David Chase: Family doctor’s service to Royal British Legion in Suffolk
- Credit: submitted
A long-serving GP in north Suffolk, David Chase, died on his 89th birthday at the Norfolk and Norwich University Hospital.
Married for more than 60 years, he and his wife received diamond jubilee greetings from the Queen last year.
He was also one of the longest-serving branch presidents of the Royal British Legion and under his leadership it became one of the most active in Suffolk.
As a sole practitioner, he took over a rural practice in 1958 in seven villages in north Suffolk when the local doctor also had to deal with routine local emergencies as well as night and weekend duties.
Born in Bushey, Hertfordshire, David Robert Chase went to Watford Grammar School, and served during the second world war in the King's Dragon Guards between 1943 and 1947.
You may also want to watch:
He saw action in the Middle East, north Africa and then Italy.
His wartime experiences led to his decision to train as a doctor.
- 1 Norfolk fuel update: Football match called off as crisis reaches day five
- 2 Former DJ and worker at Norfolk school was a 'deviant sexual predator'
- 3 Week's worth of fuel gone in hours at village filling station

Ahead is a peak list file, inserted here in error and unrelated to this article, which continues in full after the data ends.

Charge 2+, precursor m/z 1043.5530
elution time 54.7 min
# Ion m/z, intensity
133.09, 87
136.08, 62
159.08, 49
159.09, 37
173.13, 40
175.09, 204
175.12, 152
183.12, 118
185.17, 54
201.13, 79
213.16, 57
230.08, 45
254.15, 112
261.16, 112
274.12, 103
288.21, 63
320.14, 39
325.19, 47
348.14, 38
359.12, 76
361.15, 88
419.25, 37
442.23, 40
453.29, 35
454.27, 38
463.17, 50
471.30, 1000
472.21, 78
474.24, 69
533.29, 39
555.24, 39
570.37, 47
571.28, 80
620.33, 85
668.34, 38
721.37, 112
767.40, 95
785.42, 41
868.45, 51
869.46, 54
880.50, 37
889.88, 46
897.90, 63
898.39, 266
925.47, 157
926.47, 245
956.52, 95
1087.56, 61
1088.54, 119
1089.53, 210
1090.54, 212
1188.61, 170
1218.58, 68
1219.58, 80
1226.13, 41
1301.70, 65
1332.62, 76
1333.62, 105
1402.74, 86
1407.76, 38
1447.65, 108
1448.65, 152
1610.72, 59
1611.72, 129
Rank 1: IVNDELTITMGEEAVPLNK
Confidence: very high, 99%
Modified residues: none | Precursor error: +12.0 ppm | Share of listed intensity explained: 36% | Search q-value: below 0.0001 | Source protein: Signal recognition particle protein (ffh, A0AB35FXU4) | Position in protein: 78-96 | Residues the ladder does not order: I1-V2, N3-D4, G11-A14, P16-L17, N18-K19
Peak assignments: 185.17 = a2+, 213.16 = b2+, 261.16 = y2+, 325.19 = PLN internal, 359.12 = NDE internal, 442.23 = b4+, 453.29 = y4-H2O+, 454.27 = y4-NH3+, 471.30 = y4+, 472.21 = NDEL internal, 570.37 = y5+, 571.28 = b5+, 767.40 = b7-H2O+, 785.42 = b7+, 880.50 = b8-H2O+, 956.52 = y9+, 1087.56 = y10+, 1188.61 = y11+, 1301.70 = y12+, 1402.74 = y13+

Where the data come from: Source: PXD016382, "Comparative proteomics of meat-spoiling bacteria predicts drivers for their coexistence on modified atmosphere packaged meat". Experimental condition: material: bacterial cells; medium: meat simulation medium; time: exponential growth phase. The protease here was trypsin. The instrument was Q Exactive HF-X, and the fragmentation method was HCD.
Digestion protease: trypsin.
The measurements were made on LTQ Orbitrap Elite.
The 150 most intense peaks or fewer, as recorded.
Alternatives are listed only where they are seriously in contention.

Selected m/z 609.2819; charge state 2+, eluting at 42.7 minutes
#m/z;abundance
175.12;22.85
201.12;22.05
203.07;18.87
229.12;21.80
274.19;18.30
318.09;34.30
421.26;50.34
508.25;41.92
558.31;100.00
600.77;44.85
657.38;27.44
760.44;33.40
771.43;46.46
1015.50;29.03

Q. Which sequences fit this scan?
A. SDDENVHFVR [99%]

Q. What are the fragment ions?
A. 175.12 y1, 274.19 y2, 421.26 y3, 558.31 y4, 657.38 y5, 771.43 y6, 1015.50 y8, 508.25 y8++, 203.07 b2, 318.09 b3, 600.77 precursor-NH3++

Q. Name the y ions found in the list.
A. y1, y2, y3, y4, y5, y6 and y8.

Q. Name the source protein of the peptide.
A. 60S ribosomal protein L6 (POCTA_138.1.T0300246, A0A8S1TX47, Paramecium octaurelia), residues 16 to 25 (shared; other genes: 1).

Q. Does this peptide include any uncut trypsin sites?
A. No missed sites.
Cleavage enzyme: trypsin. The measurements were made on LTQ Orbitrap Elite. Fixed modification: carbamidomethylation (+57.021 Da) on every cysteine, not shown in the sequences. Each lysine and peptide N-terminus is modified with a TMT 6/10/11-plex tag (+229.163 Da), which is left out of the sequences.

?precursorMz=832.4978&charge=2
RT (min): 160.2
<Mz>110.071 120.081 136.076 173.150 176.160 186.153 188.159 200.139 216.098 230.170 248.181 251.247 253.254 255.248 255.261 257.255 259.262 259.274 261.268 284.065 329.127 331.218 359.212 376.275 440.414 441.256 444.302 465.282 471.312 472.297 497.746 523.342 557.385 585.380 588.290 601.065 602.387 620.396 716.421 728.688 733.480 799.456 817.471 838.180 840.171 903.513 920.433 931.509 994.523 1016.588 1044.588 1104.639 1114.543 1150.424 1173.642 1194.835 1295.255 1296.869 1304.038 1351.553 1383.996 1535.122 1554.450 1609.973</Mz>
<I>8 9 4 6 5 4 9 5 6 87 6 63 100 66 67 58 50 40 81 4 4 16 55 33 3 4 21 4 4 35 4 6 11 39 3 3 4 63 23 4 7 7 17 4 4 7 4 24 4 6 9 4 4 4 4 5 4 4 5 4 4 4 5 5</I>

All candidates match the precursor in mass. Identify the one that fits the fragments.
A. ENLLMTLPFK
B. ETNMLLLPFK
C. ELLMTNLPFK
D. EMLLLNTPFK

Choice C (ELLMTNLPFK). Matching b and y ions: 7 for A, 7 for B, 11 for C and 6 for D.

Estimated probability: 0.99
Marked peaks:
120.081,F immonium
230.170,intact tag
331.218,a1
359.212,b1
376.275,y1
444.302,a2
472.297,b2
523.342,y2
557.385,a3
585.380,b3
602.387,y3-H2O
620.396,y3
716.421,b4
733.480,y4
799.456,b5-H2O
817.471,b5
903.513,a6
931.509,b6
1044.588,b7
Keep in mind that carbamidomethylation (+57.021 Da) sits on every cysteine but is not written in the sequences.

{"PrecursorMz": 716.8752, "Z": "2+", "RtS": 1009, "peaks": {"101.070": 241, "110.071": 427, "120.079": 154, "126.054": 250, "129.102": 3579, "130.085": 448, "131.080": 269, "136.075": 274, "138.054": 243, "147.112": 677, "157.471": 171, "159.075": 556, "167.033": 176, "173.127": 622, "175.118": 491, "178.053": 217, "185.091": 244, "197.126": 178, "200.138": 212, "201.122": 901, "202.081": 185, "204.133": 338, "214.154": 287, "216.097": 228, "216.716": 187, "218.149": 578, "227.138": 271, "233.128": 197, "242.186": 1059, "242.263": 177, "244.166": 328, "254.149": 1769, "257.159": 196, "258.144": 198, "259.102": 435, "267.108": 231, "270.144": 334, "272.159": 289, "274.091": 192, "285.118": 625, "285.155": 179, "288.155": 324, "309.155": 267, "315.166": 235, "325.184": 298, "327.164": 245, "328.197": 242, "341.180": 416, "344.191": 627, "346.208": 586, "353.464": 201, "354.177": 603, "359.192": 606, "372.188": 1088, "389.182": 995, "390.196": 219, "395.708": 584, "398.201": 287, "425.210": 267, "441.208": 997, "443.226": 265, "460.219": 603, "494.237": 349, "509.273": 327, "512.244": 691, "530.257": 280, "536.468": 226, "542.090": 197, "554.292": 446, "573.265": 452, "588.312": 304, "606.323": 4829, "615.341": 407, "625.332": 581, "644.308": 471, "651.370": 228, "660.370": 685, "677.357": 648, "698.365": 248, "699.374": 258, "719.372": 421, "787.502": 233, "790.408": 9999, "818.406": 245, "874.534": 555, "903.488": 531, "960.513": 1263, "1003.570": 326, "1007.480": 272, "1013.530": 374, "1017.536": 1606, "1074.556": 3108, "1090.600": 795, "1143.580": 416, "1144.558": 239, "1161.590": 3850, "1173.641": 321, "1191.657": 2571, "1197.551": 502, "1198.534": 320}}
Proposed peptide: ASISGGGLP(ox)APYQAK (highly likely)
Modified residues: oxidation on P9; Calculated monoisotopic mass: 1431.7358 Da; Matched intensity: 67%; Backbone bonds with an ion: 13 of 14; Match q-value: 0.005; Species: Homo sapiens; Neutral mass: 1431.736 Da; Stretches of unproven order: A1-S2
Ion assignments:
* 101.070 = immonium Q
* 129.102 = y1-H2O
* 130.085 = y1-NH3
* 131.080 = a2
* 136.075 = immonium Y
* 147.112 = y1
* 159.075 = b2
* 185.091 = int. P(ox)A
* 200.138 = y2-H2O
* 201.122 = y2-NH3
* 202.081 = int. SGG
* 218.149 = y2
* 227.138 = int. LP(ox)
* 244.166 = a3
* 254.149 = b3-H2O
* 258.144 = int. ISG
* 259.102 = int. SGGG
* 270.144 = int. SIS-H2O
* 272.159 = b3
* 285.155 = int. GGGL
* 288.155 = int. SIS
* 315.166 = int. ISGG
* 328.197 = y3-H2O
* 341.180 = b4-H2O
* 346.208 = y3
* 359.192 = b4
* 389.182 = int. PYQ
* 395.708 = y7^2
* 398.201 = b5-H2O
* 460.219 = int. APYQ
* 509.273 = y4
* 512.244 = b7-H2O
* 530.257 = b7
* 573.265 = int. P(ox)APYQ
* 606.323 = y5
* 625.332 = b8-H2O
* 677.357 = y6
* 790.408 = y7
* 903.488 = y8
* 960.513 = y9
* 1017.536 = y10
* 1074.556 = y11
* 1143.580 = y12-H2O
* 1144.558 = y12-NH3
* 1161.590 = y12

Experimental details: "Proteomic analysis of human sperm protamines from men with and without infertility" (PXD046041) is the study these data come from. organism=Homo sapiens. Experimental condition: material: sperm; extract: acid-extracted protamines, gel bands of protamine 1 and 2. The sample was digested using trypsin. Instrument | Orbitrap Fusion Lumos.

- 4 Police probe launched after video shows officer kick out
- 5 Seaside restaurant hit with zero food hygiene rating
- 6 Nine ways to make your fuel last and avoid joining petrol station queues
- 7 NASA rocket spotted over Norfolk
- 8 Why are there queues for petrol - and do you really need to fill up?
- 9 Fuel shortages are on those who panicked - don't just blame the media
- 10 Norfolk Broads' village in £150,000 bid to buy land at auction
He qualified at London's Charing Cross Hospital, where he also met and married a nurse, Valerie.
After working as an assistant GP in Gloucestershire, he came to Fressingfield in August 1958.
His first port of call was a meal at the village pub, the Fox & Goose, which cost half a crown.
In those early years, he often had several night calls and would also treat many patients, who visited his home.
The arrival of partners Brian Goodge and Sandra Holmes eased the burden of the life of a country GP and when he retired in 1987, he was able to embark on a period of travel and exploration.
Retired Norwich consultant Dr Alan Green said that he was a 'caring GP with a good wide knowledge'.
In the days the NHS developed ever-more bureaucratic systems, he was often able to secure almost immediate access to consultants, who even went out on so-called domiciliary visits to assess whether patients needed hospital treatment.
He played an active role in village life in many organisations and was a scout leader and also a long-serving governor at Stradbroke School. Invited to become president of Fressingfield branch of the Royal British Legion in 1962, he completed 49 years in post.
A church warden and a lay elder, he really enjoyed singing in the church choir, and actively supported the Fressingfield Music Festival.
But his hobby and escape was sailing, and he spent many a happy afternoon on the Alde.
With his wife, they started running the coffee break every Tuesday more than 16 years ago.
He leaves a widow, Valerie, a son, Philip, who lives at Harleston, and daughters, Christine and Nicola, and eight grandchildren.
A funeral was held at Fressingfield parish church.